A thought I have had for a while, but was brought briefly to mind by this post on NWN… basically, the question is whether it is in fact an inevitable destiny of the medium that it gravitate towards being for kids because of social and market pressures. This would make me sad — not because kids’ worlds are bad, but because they cannot fully express the power of the medium.

Jan 062011
 

New World Notes calls our attention to Avatar Kinect, which basically brings graphical chat rooms to the XBox Live platform.

This is indeed a powerful development. The Kinect has been selling like hotcakes (8 million of them in sixty days), and as a result, there’s now a pretty substantial install base that could get into this.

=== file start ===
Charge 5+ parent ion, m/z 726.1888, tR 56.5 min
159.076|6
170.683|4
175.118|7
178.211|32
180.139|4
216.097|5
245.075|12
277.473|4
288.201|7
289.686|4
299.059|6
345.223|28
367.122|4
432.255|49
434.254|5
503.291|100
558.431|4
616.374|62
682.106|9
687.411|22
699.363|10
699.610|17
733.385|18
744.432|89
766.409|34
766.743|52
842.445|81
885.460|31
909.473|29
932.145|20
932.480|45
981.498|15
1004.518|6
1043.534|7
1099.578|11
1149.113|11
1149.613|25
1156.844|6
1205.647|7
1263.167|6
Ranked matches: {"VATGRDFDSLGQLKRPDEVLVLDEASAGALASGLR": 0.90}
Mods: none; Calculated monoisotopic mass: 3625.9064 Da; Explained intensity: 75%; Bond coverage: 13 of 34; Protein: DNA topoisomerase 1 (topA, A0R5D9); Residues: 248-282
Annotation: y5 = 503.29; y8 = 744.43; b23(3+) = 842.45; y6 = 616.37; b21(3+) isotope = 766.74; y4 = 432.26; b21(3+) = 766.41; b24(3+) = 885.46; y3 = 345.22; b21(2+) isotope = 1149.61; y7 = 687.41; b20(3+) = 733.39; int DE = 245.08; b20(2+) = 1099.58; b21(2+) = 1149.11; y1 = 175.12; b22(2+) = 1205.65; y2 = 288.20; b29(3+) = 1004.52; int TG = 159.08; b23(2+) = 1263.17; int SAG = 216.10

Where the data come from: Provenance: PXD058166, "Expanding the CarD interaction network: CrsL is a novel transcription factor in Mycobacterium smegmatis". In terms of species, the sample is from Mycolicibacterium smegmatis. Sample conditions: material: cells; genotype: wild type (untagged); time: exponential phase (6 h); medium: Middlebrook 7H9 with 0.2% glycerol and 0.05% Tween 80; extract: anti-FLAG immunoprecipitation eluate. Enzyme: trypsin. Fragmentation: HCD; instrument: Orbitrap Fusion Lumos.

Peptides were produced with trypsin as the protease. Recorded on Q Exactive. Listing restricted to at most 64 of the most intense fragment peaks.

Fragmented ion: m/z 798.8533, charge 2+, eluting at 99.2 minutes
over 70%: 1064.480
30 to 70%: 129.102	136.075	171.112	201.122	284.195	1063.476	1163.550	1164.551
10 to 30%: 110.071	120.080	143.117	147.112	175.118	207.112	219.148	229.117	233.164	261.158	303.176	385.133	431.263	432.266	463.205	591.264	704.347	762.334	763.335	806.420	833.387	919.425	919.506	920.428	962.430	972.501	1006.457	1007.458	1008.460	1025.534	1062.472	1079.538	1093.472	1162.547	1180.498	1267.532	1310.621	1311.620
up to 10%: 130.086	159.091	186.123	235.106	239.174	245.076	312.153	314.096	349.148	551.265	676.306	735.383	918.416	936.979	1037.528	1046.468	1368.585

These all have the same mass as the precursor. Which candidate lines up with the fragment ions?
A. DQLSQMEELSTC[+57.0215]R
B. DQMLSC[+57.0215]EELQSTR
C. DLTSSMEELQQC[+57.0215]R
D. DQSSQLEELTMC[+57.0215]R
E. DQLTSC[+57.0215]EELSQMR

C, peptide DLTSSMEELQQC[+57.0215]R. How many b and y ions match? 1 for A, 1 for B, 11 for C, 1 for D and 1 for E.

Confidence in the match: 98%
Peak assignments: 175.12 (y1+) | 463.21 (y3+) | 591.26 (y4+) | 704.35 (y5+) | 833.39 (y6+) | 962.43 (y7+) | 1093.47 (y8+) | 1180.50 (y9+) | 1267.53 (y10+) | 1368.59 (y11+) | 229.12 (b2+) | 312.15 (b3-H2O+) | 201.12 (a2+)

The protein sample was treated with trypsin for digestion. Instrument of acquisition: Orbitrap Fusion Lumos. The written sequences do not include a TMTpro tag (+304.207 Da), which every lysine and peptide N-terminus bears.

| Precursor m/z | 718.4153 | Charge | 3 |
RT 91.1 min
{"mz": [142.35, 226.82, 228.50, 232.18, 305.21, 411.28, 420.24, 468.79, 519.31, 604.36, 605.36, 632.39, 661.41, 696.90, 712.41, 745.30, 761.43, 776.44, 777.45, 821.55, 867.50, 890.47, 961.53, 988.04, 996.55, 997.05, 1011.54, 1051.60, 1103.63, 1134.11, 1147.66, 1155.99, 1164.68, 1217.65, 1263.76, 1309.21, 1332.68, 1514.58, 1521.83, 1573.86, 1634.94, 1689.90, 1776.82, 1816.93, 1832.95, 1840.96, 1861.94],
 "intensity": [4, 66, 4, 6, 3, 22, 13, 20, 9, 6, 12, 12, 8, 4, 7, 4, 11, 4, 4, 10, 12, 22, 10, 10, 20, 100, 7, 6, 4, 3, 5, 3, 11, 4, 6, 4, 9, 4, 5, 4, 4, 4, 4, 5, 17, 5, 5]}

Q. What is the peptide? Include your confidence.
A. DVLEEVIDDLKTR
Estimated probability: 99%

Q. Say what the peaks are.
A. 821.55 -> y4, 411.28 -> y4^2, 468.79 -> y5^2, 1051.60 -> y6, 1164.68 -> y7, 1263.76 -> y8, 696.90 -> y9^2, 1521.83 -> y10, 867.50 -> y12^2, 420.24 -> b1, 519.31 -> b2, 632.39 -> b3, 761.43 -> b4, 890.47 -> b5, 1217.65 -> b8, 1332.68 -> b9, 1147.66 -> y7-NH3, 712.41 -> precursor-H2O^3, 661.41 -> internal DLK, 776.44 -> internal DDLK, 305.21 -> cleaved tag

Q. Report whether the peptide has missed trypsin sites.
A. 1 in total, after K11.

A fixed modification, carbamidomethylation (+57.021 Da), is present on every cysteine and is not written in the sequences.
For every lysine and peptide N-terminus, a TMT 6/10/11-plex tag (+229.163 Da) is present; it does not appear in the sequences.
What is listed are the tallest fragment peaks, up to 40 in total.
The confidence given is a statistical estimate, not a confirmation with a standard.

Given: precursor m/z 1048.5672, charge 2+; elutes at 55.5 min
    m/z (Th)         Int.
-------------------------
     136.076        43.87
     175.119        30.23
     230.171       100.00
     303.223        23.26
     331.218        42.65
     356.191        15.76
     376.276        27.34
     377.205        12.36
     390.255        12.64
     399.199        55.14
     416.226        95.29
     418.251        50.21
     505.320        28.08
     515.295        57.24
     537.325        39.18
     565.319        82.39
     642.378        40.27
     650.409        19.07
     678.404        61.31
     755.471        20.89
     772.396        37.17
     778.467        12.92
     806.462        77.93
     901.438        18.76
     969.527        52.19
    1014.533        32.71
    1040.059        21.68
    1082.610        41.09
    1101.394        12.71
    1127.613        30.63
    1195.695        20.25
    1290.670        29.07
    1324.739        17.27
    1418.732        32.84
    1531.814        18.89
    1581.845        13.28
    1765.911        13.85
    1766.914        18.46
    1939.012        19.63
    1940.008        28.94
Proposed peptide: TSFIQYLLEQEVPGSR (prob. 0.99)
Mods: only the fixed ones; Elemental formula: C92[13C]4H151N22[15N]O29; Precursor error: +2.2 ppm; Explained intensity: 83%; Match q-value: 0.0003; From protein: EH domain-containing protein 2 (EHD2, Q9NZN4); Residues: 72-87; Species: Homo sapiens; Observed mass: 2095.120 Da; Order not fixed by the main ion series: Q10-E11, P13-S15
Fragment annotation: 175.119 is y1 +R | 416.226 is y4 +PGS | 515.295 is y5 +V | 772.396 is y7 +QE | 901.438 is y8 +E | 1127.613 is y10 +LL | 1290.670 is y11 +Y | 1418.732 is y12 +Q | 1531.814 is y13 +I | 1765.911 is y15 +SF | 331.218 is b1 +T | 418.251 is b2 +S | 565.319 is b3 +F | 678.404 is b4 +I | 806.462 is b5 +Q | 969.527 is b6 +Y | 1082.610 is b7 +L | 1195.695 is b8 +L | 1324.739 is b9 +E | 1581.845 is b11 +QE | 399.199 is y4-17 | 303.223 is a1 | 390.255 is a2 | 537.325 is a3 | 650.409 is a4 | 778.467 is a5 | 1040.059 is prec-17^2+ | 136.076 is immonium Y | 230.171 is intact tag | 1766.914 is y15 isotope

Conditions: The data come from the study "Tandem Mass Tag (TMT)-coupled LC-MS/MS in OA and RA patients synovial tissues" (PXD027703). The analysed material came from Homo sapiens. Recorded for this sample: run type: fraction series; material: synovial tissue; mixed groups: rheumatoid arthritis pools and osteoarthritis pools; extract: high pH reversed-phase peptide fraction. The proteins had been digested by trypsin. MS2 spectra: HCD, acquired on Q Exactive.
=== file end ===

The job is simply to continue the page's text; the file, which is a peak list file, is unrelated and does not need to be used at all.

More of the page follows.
It’s clear to see the potential for sales of virtual goods and the like; right now, they offer scenes in which you can conduct your chats, but over time, adding in the features to make those into virtual apartments is not at all hard to picture. Add in robust enough objects to buy and the ability to customize your space, and you start getting something that feels like, well, Metaplace.com or Second Life with voice chat and kinesthetic controls. But for now, it’s more like IMVU or Lively, probably, and we shall see how it goes.